1
$\begingroup$

The NIST and TLS standards for Diffie-Hellman key exchange over a finite field all work in a subgroup of ${\mathbb Z}_p^*$ having prime order $q$, where $p = 2q+1$. On the other hand, DSA has a larger cofactor, i.e., it works in a subgroup of ${\mathbb Z}_p^*$ having prime order $q$, where $p = rq+1$ and $r \gg 2$. The latter makes sense because it gives better efficiency while still giving the same security against known attacks.

So, why do the NIST/TLS standards not allow for cofactors greater than 2?

$\endgroup$
2
$\begingroup$

So, why do the NIST/TLS standards not allow for cofactors greater than 2?

Actually, NIST does allow larger cofactors - see table 1 in SP800-56A - they allow the subgroup (q) to be significantly smaller than the modulus (p).

As for TLS, previous versions of TLS (1.2 and earlier) did allow the server to specify the group (and made no requirements about the cofactor). In TLS 1.3, they allow only a handful of specific groups to be used, all with a cofactor of 2. Is there a specific reason they should have included a group with a larger cofactor?

| improve this answer | |
$\endgroup$
  • $\begingroup$ Larger cofactor would be more efficient with the same security. $\endgroup$ – user6584 Mar 18 at 23:54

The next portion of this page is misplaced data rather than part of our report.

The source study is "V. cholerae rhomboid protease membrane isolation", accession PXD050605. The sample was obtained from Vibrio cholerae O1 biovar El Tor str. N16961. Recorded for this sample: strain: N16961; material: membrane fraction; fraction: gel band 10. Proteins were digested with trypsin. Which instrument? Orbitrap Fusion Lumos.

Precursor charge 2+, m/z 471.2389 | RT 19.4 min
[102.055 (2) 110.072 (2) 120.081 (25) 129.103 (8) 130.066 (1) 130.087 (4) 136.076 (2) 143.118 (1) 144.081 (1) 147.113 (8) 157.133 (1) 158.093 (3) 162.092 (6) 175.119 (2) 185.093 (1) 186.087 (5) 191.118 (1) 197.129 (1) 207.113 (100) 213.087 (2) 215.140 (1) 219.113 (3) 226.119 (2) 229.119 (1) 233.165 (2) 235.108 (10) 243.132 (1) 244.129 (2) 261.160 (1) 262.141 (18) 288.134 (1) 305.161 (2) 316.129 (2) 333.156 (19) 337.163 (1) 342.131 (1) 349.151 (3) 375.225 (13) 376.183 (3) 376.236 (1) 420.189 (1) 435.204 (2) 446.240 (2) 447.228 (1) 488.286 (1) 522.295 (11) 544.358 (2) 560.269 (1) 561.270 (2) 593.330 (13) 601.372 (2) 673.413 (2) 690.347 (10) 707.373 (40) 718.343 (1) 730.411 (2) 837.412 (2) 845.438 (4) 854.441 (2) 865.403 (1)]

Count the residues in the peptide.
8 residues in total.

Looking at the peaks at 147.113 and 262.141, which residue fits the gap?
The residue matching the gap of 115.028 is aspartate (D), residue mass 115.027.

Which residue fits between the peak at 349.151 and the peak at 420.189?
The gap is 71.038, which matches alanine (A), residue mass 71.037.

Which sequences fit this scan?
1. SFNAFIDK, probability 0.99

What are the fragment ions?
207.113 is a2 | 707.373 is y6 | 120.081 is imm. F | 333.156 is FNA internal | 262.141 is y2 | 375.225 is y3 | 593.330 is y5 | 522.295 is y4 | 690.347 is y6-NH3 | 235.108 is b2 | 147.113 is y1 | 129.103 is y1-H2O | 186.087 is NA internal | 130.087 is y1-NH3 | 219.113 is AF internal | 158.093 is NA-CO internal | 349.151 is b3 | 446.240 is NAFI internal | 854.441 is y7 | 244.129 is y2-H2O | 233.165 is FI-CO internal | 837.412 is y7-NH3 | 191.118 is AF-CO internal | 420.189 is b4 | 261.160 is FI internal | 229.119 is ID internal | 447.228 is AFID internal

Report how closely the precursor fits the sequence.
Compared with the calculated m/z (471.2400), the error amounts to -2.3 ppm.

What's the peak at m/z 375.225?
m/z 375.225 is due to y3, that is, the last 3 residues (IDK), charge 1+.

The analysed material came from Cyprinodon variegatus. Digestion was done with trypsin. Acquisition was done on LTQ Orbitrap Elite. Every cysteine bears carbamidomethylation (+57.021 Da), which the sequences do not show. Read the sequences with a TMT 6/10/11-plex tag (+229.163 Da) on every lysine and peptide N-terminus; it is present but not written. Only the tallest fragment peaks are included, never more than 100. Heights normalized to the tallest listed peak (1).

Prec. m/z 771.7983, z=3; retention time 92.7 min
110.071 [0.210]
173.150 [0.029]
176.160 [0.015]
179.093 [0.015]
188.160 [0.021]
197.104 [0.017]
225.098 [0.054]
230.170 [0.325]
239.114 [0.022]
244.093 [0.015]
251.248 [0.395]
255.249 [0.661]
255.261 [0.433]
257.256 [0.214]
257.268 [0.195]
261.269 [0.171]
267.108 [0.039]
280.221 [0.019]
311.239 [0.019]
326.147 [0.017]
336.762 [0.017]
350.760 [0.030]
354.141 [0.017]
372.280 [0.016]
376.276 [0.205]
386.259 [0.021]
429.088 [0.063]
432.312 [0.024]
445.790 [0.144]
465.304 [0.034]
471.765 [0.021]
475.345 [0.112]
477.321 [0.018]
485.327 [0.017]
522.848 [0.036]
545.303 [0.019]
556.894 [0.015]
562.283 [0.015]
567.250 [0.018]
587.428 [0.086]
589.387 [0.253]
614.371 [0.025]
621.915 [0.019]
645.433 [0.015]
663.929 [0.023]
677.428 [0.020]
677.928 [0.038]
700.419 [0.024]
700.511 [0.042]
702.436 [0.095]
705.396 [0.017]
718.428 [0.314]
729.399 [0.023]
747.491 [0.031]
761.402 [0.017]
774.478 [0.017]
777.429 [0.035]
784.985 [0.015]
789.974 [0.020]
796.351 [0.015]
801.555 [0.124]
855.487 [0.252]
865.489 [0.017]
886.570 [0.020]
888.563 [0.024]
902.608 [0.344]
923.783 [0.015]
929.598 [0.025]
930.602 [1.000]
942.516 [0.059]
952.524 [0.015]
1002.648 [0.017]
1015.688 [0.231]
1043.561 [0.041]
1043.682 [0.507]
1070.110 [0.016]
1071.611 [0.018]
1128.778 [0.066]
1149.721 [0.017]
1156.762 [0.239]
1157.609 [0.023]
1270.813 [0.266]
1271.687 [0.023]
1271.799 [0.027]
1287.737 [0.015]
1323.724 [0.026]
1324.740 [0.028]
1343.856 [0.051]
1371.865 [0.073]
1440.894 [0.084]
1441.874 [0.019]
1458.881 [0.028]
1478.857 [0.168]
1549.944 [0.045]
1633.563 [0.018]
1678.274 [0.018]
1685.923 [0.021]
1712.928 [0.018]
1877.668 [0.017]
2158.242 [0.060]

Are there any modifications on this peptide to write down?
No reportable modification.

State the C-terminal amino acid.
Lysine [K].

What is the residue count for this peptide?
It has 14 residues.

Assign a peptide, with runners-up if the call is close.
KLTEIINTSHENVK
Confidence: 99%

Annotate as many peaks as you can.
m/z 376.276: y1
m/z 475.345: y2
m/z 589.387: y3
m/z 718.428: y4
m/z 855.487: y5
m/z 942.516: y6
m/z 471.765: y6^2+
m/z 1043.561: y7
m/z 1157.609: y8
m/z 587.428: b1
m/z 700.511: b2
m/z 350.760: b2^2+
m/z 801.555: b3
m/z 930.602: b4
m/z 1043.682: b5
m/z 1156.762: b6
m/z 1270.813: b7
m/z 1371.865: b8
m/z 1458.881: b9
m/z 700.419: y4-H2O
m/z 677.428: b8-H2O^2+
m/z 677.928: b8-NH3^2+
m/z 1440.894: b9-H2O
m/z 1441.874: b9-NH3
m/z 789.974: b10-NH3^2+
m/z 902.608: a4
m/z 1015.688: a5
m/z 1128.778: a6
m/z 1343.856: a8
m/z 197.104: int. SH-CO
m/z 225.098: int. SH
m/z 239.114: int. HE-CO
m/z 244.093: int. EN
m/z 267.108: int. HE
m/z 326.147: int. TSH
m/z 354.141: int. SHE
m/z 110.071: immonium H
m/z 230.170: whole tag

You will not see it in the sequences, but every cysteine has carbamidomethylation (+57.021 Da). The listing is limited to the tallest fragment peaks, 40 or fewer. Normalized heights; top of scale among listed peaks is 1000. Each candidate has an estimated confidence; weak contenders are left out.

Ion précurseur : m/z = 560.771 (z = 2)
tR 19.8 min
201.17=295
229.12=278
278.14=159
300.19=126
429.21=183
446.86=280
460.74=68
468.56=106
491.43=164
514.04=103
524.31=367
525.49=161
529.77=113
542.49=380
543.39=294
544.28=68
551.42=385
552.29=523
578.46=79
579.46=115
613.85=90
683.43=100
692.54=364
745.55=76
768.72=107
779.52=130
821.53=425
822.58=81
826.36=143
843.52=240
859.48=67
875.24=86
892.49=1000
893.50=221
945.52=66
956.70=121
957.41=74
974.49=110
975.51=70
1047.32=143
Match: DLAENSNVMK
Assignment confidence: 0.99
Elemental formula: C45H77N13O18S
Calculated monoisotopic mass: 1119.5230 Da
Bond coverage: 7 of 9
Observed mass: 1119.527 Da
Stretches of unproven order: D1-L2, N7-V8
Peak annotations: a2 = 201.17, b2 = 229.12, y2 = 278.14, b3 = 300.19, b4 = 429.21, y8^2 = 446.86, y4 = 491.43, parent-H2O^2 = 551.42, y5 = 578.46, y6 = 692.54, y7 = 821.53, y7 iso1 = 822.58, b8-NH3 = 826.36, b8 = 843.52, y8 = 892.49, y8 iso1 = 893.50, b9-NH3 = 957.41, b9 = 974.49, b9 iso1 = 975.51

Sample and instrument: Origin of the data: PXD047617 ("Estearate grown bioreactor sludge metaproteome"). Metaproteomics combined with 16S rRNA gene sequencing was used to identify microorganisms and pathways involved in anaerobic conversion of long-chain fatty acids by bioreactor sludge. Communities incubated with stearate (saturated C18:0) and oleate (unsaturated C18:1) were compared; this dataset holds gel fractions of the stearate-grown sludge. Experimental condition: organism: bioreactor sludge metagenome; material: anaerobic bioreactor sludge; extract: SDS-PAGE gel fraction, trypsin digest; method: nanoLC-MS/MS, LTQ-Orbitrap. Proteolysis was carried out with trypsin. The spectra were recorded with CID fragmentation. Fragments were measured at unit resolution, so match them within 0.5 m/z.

• $\begingroup$ Regarding the NIST standard: yes, it allows cofactor greater than 2 for server-generated parameters, but all the NIST-approved examples have cofactor 2. $\endgroup$ – user6584 Mar 18 at 23:56
  • $\begingroup$ @user6584: "Larger cofactor would be more efficient with the same security." - can you please give an attack against DH based on a safe-prime that would be more efficient than against DH based on a large-cofactor prime of about the same size? I can cite a scenario where it is the opposite; there's an attack in that scenario that works on (some) large-cofactor primes, but not on safe primes $\endgroup$ – poncho Mar 19 at 3:00
  • $\begingroup$ I'm not claiming that an attack would be more efficient, I'm claiming the scheme would be. There are two classes of attacks on the Dlog problem in this case: those whose running time depends on the modulus p and those whose running time depends on the group order q. For fixed bitlength of p, we can set q to balance the running times of those attacks; smaller q will lead to better efficiency for honest users. $\endgroup$ – user6584 Mar 19 at 13:14
  • $\begingroup$ @user6584: I don't understand. In case A (small subgroup), you pick a value $a$ between 1 and $q-1$ (a 256 bit number) and compute $g^a$. In case B (safe prime), you pick a value $a$ a random 256 bit number, and compute $g^a$. Why would case A be more efficient than case B? $\endgroup$ – poncho Mar 19 at 13:31
0
$\begingroup$

One possible reason for avoiding non-safe primes in the context of DH key exchange is to avoid small subgroup attacks like those identified in the paper by Valenta et al. (NDSS 2016).

| improve this answer | |
$\endgroup$

Your Answer

By clicking “Post Your Answer”, you agree to our terms of service, privacy policy and cookie policy

Not the answer you're looking for? Browse other questions tagged or ask your own question.